There is a problem when a system begins to distrust its people and relies on coercive method to police public for means of social order. Once, a system begins to implement policies which are not within scope of public consent it would lead to general unrest and it would be difficult for a system to enforce social order since the system did not have consent and will of citizen to govern them. It is the case now.

  2. […] Livermore focuses on deficiencies in SIRC’s mandate, namely: that SIRC operates in a silo and thus cannot understand how CSIS interoperates with other security, policing, and intelligence bodies; that SIRC does not provide unredacted reviews of CSIS activities to parliamentarians and thus there is limited parliamentary accountability; and that SIRC’s reports do not clearly lead to punishments for, or remediations of, CSIS’s inappropriate activities. Livermore’s concerns largely reflect those which were raised in our recent report, “The Governance of Telecommunications Surveillance: How Opaque and Unaccountable Practices and Polici….” […]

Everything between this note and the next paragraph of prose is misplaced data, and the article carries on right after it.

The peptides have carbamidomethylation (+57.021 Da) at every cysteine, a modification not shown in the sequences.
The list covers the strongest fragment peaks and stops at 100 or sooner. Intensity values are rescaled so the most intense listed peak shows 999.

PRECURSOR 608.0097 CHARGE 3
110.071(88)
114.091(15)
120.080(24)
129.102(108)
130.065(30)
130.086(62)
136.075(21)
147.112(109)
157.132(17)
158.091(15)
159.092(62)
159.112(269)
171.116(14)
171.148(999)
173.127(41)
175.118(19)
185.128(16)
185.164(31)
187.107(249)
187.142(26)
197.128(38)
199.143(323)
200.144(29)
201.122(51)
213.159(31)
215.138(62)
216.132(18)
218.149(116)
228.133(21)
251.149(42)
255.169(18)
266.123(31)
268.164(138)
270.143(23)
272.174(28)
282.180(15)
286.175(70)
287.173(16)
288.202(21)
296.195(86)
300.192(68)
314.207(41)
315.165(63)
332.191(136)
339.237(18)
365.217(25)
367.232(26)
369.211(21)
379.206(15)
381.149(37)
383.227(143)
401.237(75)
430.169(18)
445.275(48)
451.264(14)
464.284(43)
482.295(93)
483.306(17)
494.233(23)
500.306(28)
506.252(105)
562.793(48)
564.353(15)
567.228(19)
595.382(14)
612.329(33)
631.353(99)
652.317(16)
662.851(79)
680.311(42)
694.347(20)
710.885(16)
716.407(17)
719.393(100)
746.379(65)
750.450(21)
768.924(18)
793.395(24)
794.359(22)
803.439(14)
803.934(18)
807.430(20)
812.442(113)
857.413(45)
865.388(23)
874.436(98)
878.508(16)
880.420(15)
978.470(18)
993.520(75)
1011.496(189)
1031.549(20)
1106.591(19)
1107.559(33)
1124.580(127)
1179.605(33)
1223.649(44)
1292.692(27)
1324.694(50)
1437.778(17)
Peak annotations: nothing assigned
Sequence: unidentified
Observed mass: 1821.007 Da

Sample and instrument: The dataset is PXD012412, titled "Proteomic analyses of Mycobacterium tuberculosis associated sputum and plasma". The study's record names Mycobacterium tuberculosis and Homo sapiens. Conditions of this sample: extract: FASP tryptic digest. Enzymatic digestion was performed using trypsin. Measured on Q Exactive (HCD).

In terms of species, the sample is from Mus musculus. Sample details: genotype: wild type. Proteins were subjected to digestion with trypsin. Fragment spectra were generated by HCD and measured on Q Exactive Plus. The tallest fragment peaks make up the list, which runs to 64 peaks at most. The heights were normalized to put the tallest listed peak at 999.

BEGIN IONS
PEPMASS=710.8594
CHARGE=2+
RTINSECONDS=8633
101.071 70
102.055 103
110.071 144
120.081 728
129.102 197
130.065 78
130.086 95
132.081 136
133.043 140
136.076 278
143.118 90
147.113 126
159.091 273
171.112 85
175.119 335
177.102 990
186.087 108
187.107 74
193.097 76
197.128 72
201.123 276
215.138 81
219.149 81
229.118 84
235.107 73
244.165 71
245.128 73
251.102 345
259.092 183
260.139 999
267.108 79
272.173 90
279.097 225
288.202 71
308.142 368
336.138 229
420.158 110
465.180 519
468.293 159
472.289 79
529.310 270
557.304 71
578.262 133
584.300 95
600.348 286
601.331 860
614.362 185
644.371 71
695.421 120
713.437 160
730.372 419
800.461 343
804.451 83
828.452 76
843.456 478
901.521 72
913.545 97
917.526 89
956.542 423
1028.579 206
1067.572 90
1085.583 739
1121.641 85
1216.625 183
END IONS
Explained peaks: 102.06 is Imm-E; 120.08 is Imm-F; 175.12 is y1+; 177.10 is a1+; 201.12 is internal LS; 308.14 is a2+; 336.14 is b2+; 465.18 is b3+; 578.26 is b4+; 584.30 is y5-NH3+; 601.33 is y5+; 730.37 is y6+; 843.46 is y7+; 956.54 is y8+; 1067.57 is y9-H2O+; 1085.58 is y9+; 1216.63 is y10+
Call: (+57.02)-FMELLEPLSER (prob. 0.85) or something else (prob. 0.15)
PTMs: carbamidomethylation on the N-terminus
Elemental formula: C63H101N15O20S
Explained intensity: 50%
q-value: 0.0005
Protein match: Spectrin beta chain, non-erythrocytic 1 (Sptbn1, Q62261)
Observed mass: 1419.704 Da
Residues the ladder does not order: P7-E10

Leave a Reply

Your email address will not be published.